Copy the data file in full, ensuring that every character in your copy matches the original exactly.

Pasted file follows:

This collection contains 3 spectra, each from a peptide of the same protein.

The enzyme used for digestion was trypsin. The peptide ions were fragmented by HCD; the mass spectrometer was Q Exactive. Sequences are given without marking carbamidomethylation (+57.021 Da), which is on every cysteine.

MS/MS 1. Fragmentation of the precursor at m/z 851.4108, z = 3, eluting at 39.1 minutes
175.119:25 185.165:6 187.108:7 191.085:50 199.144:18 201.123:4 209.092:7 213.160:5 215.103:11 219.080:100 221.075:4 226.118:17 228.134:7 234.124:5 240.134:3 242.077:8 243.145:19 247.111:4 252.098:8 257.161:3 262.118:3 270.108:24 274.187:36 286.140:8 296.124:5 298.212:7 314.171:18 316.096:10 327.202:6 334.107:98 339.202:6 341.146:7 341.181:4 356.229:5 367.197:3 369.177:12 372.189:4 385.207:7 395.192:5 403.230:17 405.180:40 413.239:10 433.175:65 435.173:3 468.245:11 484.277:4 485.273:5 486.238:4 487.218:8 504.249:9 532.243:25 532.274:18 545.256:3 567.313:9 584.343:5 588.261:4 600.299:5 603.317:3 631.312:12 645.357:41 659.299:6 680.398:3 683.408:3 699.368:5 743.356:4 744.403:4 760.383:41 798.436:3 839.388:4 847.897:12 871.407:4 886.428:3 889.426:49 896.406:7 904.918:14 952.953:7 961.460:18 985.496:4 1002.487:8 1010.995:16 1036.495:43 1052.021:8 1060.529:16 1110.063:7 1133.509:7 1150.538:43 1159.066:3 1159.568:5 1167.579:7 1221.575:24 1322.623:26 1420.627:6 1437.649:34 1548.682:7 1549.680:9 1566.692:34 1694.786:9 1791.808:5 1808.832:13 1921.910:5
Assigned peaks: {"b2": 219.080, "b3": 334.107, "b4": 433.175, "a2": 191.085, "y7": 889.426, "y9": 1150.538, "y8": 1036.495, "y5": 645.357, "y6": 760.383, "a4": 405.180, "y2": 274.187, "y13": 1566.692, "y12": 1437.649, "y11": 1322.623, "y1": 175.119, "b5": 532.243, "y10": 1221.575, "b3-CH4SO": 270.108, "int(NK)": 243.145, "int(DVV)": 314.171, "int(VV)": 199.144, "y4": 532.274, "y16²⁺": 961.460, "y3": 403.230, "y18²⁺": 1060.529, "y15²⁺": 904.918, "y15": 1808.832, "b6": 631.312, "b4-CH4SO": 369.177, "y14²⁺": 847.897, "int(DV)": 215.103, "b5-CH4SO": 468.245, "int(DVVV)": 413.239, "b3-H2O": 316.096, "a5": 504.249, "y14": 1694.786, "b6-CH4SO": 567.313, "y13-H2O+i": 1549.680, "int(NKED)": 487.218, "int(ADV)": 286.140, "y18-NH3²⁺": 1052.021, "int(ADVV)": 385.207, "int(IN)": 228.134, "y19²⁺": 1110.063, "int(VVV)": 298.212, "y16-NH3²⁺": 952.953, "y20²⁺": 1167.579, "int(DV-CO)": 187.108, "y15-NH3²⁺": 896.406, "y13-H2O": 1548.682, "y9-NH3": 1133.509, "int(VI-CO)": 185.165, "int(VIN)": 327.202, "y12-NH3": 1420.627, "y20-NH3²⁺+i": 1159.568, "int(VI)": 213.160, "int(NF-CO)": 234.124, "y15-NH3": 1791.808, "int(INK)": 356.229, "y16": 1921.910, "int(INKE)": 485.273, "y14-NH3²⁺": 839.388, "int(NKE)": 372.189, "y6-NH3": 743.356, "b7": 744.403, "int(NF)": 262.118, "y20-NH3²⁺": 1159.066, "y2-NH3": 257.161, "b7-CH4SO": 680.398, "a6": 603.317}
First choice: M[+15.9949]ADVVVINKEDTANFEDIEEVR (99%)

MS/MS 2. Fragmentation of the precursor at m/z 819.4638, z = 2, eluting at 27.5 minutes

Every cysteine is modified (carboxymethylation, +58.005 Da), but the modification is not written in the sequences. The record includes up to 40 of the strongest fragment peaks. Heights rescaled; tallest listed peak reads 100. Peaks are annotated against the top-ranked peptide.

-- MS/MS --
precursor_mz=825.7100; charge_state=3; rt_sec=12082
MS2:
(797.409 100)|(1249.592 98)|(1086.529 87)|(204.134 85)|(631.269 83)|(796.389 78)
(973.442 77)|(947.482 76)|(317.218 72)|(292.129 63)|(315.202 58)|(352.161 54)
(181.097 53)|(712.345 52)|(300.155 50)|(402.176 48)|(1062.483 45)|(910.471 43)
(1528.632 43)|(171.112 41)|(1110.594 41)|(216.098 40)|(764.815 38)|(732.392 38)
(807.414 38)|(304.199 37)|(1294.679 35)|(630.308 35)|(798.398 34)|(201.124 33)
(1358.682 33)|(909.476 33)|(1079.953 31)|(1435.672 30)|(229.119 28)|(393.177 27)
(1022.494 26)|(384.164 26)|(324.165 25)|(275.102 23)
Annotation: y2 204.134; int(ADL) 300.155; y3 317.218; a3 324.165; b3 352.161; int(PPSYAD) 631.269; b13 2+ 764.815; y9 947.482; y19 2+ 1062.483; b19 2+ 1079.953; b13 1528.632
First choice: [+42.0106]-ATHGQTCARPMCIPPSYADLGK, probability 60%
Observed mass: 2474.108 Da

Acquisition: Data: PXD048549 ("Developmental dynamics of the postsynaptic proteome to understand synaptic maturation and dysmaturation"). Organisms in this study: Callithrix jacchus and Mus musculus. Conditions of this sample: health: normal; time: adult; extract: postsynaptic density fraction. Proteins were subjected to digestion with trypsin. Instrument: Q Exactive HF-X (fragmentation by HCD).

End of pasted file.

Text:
This collection contains 3 spectra, each from a peptide of the same protein.

The enzyme used for digestion was trypsin. The peptide ions were fragmented by HCD; the mass spectrometer was Q Exactive. Sequences are given without marking carbamidomethylation (+57.021 Da), which is on every cysteine.

MS/MS 1. Fragmentation of the precursor at m/z 851.4108, z = 3, eluting at 39.1 minutes
175.119:25 185.165:6 187.108:7 191.085:50 199.144:18 201.123:4 209.092:7 213.160:5 215.103:11 219.080:100 221.075:4 226.118:17 228.134:7 234.124:5 240.134:3 242.077:8 243.145:19 247.111:4 252.098:8 257.161:3 262.118:3 270.108:24 274.187:36 286.140:8 296.124:5 298.212:7 314.171:18 316.096:10 327.202:6 334.107:98 339.202:6 341.146:7 341.181:4 356.229:5 367.197:3 369.177:12 372.189:4 385.207:7 395.192:5 403.230:17 405.180:40 413.239:10 433.175:65 435.173:3 468.245:11 484.277:4 485.273:5 486.238:4 487.218:8 504.249:9 532.243:25 532.274:18 545.256:3 567.313:9 584.343:5 588.261:4 600.299:5 603.317:3 631.312:12 645.357:41 659.299:6 680.398:3 683.408:3 699.368:5 743.356:4 744.403:4 760.383:41 798.436:3 839.388:4 847.897:12 871.407:4 886.428:3 889.426:49 896.406:7 904.918:14 952.953:7 961.460:18 985.496:4 1002.487:8 1010.995:16 1036.495:43 1052.021:8 1060.529:16 1110.063:7 1133.509:7 1150.538:43 1159.066:3 1159.568:5 1167.579:7 1221.575:24 1322.623:26 1420.627:6 1437.649:34 1548.682:7 1549.680:9 1566.692:34 1694.786:9 1791.808:5 1808.832:13 1921.910:5
Assigned peaks: {"b2": 219.080, "b3": 334.107, "b4": 433.175, "a2": 191.085, "y7": 889.426, "y9": 1150.538, "y8": 1036.495, "y5": 645.357, "y6": 760.383, "a4": 405.180, "y2": 274.187, "y13": 1566.692, "y12": 1437.649, "y11": 1322.623, "y1": 175.119, "b5": 532.243, "y10": 1221.575, "b3-CH4SO": 270.108, "int(NK)": 243.145, "int(DVV)": 314.171, "int(VV)": 199.144, "y4": 532.274, "y16²⁺": 961.460, "y3": 403.230, "y18²⁺": 1060.529, "y15²⁺": 904.918, "y15": 1808.832, "b6": 631.312, "b4-CH4SO": 369.177, "y14²⁺": 847.897, "int(DV)": 215.103, "b5-CH4SO": 468.245, "int(DVVV)": 413.239, "b3-H2O": 316.096, "a5": 504.249, "y14": 1694.786, "b6-CH4SO": 567.313, "y13-H2O+i": 1549.680, "int(NKED)": 487.218, "int(ADV)": 286.140, "y18-NH3²⁺": 1052.021, "int(ADVV)": 385.207, "int(IN)": 228.134, "y19²⁺": 1110.063, "int(VVV)": 298.212, "y16-NH3²⁺": 952.953, "y20²⁺": 1167.579, "int(DV-CO)": 187.108, "y15-NH3²⁺": 896.406, "y13-H2O": 1548.682, "y9-NH3": 1133.509, "int(VI-CO)": 185.165, "int(VIN)": 327.202, "y12-NH3": 1420.627, "y20-NH3²⁺+i": 1159.568, "int(VI)": 213.160, "int(NF-CO)": 234.124, "y15-NH3": 1791.808, "int(INK)": 356.229, "y16": 1921.910, "int(INKE)": 485.273, "y14-NH3²⁺": 839.388, "int(NKE)": 372.189, "y6-NH3": 743.356, "b7": 744.403, "int(NF)": 262.118, "y20-NH3²⁺": 1159.066, "y2-NH3": 257.161, "b7-CH4SO": 680.398, "a6": 603.317}
First choice: M[+15.9949]ADVVVINKEDTANFEDIEEVR (99%)

MS/MS 2. Fragmentation of the precursor at m/z 819.4638, z = 2, eluting at 27.5 minutes

Every cysteine is modified (carboxymethylation, +58.005 Da), but the modification is not written in the sequences. The record includes up to 40 of the strongest fragment peaks. Heights rescaled; tallest listed peak reads 100. Peaks are annotated against the top-ranked peptide.

-- MS/MS --
precursor_mz=825.7100; charge_state=3; rt_sec=12082
MS2:
(797.409 100)|(1249.592 98)|(1086.529 87)|(204.134 85)|(631.269 83)|(796.389 78)
(973.442 77)|(947.482 76)|(317.218 72)|(292.129 63)|(315.202 58)|(352.161 54)
(181.097 53)|(712.345 52)|(300.155 50)|(402.176 48)|(1062.483 45)|(910.471 43)
(1528.632 43)|(171.112 41)|(1110.594 41)|(216.098 40)|(764.815 38)|(732.392 38)
(807.414 38)|(304.199 37)|(1294.679 35)|(630.308 35)|(798.398 34)|(201.124 33)
(1358.682 33)|(909.476 33)|(1079.953 31)|(1435.672 30)|(229.119 28)|(393.177 27)
(1022.494 26)|(384.164 26)|(324.165 25)|(275.102 23)
Annotation: y2 204.134; int(ADL) 300.155; y3 317.218; a3 324.165; b3 352.161; int(PPSYAD) 631.269; b13 2+ 764.815; y9 947.482; y19 2+ 1062.483; b19 2+ 1079.953; b13 1528.632
First choice: [+42.0106]-ATHGQTCARPMCIPPSYADLGK, probability 60%
Observed mass: 2474.108 Da

Acquisition: Data: PXD048549 ("Developmental dynamics of the postsynaptic proteome to understand synaptic maturation and dysmaturation"). Organisms in this study: Callithrix jacchus and Mus musculus. Conditions of this sample: health: normal; time: adult; extract: postsynaptic density fraction. Proteins were subjected to digestion with trypsin. Instrument: Q Exactive HF-X (fragmentation by HCD).